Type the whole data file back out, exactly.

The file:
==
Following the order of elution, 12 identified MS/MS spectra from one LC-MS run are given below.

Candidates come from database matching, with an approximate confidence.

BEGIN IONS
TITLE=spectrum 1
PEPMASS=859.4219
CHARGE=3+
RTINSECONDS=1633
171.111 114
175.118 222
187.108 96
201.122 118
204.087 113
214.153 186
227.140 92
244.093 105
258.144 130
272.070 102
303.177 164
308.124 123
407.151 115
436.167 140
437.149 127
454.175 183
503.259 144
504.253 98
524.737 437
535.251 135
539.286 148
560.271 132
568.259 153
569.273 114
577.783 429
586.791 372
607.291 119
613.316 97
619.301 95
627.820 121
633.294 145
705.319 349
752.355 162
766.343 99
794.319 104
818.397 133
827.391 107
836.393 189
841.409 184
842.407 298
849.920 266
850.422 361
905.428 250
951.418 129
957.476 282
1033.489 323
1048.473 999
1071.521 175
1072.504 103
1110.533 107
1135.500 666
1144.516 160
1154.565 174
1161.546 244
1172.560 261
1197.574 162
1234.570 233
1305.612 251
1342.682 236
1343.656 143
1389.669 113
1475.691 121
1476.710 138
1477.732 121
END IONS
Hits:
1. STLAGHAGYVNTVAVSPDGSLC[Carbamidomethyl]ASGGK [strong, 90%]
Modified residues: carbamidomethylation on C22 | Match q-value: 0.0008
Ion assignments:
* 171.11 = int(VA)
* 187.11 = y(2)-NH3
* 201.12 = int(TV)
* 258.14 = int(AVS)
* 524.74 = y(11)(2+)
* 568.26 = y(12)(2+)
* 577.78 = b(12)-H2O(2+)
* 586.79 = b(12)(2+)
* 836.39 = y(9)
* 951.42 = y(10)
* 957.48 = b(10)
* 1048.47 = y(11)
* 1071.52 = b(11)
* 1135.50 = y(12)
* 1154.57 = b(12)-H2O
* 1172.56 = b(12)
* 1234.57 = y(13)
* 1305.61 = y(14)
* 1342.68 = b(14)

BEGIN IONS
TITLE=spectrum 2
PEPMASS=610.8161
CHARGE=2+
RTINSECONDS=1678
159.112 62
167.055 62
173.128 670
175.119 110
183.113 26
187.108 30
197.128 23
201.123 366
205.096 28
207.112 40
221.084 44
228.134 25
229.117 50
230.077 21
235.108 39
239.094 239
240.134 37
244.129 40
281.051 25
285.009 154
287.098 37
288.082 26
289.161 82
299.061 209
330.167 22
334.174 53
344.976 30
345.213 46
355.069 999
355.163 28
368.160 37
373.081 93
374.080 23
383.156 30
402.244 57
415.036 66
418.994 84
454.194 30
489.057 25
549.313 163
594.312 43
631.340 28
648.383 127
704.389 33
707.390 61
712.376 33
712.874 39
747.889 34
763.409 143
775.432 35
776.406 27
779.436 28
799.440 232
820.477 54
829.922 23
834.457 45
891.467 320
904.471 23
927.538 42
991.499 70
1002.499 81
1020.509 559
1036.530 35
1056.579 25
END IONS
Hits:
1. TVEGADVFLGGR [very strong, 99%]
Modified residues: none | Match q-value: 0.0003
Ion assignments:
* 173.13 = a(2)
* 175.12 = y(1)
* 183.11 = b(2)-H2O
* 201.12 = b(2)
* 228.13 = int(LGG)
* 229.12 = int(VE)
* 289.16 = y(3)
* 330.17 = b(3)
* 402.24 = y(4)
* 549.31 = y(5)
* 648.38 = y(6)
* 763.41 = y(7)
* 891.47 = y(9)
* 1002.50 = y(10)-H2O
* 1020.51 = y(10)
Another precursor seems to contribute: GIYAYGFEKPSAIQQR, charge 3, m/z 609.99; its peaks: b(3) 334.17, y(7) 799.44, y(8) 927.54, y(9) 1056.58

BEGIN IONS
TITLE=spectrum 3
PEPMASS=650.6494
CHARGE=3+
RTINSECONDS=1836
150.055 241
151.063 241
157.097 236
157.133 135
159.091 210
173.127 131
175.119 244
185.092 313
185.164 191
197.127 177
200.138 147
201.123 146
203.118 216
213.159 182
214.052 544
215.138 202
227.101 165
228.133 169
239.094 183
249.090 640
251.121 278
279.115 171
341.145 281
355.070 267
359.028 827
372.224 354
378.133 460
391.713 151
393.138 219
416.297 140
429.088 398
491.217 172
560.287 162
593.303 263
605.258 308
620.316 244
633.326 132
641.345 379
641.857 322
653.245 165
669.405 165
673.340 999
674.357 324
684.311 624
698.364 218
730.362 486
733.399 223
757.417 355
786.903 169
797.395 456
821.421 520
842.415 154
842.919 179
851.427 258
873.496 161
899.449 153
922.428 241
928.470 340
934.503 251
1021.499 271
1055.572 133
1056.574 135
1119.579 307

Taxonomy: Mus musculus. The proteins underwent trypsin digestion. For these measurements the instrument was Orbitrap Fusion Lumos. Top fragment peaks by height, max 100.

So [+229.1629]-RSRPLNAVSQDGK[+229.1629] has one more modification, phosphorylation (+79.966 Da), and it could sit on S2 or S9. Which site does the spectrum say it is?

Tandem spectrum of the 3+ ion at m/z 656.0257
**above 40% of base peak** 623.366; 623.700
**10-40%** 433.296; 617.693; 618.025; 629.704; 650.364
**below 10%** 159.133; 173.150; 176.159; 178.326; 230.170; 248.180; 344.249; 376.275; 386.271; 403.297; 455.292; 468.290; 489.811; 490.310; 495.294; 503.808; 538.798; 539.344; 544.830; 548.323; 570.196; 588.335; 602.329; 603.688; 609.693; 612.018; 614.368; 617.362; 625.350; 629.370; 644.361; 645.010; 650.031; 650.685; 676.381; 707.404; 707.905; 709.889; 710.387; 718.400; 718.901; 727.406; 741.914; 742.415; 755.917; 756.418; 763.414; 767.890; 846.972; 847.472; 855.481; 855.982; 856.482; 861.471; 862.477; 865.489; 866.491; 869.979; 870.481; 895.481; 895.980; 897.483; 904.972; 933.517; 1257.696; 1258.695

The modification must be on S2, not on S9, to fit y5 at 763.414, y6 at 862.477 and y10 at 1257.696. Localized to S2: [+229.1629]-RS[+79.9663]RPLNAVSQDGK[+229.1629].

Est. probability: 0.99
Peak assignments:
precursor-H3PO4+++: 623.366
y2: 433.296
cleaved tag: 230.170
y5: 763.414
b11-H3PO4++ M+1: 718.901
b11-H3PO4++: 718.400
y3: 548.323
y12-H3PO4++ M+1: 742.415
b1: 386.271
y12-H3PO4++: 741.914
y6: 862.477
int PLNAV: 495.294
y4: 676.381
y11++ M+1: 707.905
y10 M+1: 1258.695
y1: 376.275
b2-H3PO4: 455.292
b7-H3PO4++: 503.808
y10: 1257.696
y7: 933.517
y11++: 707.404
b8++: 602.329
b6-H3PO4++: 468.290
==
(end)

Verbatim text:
Following the order of elution, 12 identified MS/MS spectra from one LC-MS run are given below.

Candidates come from database matching, with an approximate confidence.

BEGIN IONS
TITLE=spectrum 1
PEPMASS=859.4219
CHARGE=3+
RTINSECONDS=1633
171.111 114
175.118 222
187.108 96
201.122 118
204.087 113
214.153 186
227.140 92
244.093 105
258.144 130
272.070 102
303.177 164
308.124 123
407.151 115
436.167 140
437.149 127
454.175 183
503.259 144
504.253 98
524.737 437
535.251 135
539.286 148
560.271 132
568.259 153
569.273 114
577.783 429
586.791 372
607.291 119
613.316 97
619.301 95
627.820 121
633.294 145
705.319 349
752.355 162
766.343 99
794.319 104
818.397 133
827.391 107
836.393 189
841.409 184
842.407 298
849.920 266
850.422 361
905.428 250
951.418 129
957.476 282
1033.489 323
1048.473 999
1071.521 175
1072.504 103
1110.533 107
1135.500 666
1144.516 160
1154.565 174
1161.546 244
1172.560 261
1197.574 162
1234.570 233
1305.612 251
1342.682 236
1343.656 143
1389.669 113
1475.691 121
1476.710 138
1477.732 121
END IONS
Hits:
1. STLAGHAGYVNTVAVSPDGSLC[Carbamidomethyl]ASGGK [strong, 90%]
Modified residues: carbamidomethylation on C22 | Match q-value: 0.0008
Ion assignments:
* 171.11 = int(VA)
* 187.11 = y(2)-NH3
* 201.12 = int(TV)
* 258.14 = int(AVS)
* 524.74 = y(11)(2+)
* 568.26 = y(12)(2+)
* 577.78 = b(12)-H2O(2+)
* 586.79 = b(12)(2+)
* 836.39 = y(9)
* 951.42 = y(10)
* 957.48 = b(10)
* 1048.47 = y(11)
* 1071.52 = b(11)
* 1135.50 = y(12)
* 1154.57 = b(12)-H2O
* 1172.56 = b(12)
* 1234.57 = y(13)
* 1305.61 = y(14)
* 1342.68 = b(14)

BEGIN IONS
TITLE=spectrum 2
PEPMASS=610.8161
CHARGE=2+
RTINSECONDS=1678
159.112 62
167.055 62
173.128 670
175.119 110
183.113 26
187.108 30
197.128 23
201.123 366
205.096 28
207.112 40
221.084 44
228.134 25
229.117 50
230.077 21
235.108 39
239.094 239
240.134 37
244.129 40
281.051 25
285.009 154
287.098 37
288.082 26
289.161 82
299.061 209
330.167 22
334.174 53
344.976 30
345.213 46
355.069 999
355.163 28
368.160 37
373.081 93
374.080 23
383.156 30
402.244 57
415.036 66
418.994 84
454.194 30
489.057 25
549.313 163
594.312 43
631.340 28
648.383 127
704.389 33
707.390 61
712.376 33
712.874 39
747.889 34
763.409 143
775.432 35
776.406 27
779.436 28
799.440 232
820.477 54
829.922 23
834.457 45
891.467 320
904.471 23
927.538 42
991.499 70
1002.499 81
1020.509 559
1036.530 35
1056.579 25
END IONS
Hits:
1. TVEGADVFLGGR [very strong, 99%]
Modified residues: none | Match q-value: 0.0003
Ion assignments:
* 173.13 = a(2)
* 175.12 = y(1)
* 183.11 = b(2)-H2O
* 201.12 = b(2)
* 228.13 = int(LGG)
* 229.12 = int(VE)
* 289.16 = y(3)
* 330.17 = b(3)
* 402.24 = y(4)
* 549.31 = y(5)
* 648.38 = y(6)
* 763.41 = y(7)
* 891.47 = y(9)
* 1002.50 = y(10)-H2O
* 1020.51 = y(10)
Another precursor seems to contribute: GIYAYGFEKPSAIQQR, charge 3, m/z 609.99; its peaks: b(3) 334.17, y(7) 799.44, y(8) 927.54, y(9) 1056.58

BEGIN IONS
TITLE=spectrum 3
PEPMASS=650.6494
CHARGE=3+
RTINSECONDS=1836
150.055 241
151.063 241
157.097 236
157.133 135
159.091 210
173.127 131
175.119 244
185.092 313
185.164 191
197.127 177
200.138 147
201.123 146
203.118 216
213.159 182
214.052 544
215.138 202
227.101 165
228.133 169
239.094 183
249.090 640
251.121 278
279.115 171
341.145 281
355.070 267
359.028 827
372.224 354
378.133 460
391.713 151
393.138 219
416.297 140
429.088 398
491.217 172
560.287 162
593.303 263
605.258 308
620.316 244
633.326 132
641.345 379
641.857 322
653.245 165
669.405 165
673.340 999
674.357 324
684.311 624
698.364 218
730.362 486
733.399 223
757.417 355
786.903 169
797.395 456
821.421 520
842.415 154
842.919 179
851.427 258
873.496 161
899.449 153
922.428 241
928.470 340
934.503 251
1021.499 271
1055.572 133
1056.574 135
1119.579 307

Taxonomy: Mus musculus. The proteins underwent trypsin digestion. For these measurements the instrument was Orbitrap Fusion Lumos. Top fragment peaks by height, max 100.

So [+229.1629]-RSRPLNAVSQDGK[+229.1629] has one more modification, phosphorylation (+79.966 Da), and it could sit on S2 or S9. Which site does the spectrum say it is?

Tandem spectrum of the 3+ ion at m/z 656.0257
**above 40% of base peak** 623.366; 623.700
**10-40%** 433.296; 617.693; 618.025; 629.704; 650.364
**below 10%** 159.133; 173.150; 176.159; 178.326; 230.170; 248.180; 344.249; 376.275; 386.271; 403.297; 455.292; 468.290; 489.811; 490.310; 495.294; 503.808; 538.798; 539.344; 544.830; 548.323; 570.196; 588.335; 602.329; 603.688; 609.693; 612.018; 614.368; 617.362; 625.350; 629.370; 644.361; 645.010; 650.031; 650.685; 676.381; 707.404; 707.905; 709.889; 710.387; 718.400; 718.901; 727.406; 741.914; 742.415; 755.917; 756.418; 763.414; 767.890; 846.972; 847.472; 855.481; 855.982; 856.482; 861.471; 862.477; 865.489; 866.491; 869.979; 870.481; 895.481; 895.980; 897.483; 904.972; 933.517; 1257.696; 1258.695

The modification must be on S2, not on S9, to fit y5 at 763.414, y6 at 862.477 and y10 at 1257.696. Localized to S2: [+229.1629]-RS[+79.9663]RPLNAVSQDGK[+229.1629].

Est. probability: 0.99
Peak assignments:
precursor-H3PO4+++: 623.366
y2: 433.296
cleaved tag: 230.170
y5: 763.414
b11-H3PO4++ M+1: 718.901
b11-H3PO4++: 718.400
y3: 548.323
y12-H3PO4++ M+1: 742.415
b1: 386.271
y12-H3PO4++: 741.914
y6: 862.477
int PLNAV: 495.294
y4: 676.381
y11++ M+1: 707.905
y10 M+1: 1258.695
y1: 376.275
b2-H3PO4: 455.292
b7-H3PO4++: 503.808
y10: 1257.696
y7: 933.517
y11++: 707.404
b8++: 602.329
b6-H3PO4++: 468.290